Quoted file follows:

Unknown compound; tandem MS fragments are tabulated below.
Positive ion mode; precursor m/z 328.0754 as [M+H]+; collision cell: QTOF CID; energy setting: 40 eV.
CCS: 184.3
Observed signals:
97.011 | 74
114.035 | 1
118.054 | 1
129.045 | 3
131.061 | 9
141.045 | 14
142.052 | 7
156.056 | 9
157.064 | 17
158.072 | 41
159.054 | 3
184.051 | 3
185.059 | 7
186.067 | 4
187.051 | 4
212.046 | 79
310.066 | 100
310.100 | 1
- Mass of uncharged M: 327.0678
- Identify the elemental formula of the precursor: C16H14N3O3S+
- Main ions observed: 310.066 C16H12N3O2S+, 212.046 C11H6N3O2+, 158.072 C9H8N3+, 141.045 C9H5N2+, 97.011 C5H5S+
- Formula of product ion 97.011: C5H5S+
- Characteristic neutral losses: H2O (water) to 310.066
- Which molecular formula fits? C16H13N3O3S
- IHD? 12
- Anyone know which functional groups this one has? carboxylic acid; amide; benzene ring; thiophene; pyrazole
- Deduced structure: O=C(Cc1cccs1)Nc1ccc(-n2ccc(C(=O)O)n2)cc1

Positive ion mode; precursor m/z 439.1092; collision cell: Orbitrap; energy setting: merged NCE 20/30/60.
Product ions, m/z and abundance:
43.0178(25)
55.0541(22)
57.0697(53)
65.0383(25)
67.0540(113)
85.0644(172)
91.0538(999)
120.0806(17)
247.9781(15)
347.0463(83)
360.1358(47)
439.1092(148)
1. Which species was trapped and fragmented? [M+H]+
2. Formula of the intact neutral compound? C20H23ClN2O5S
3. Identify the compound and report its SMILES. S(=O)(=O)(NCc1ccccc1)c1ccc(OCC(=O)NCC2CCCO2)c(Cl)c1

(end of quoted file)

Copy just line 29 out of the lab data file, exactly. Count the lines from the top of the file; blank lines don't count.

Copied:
- IHD? 12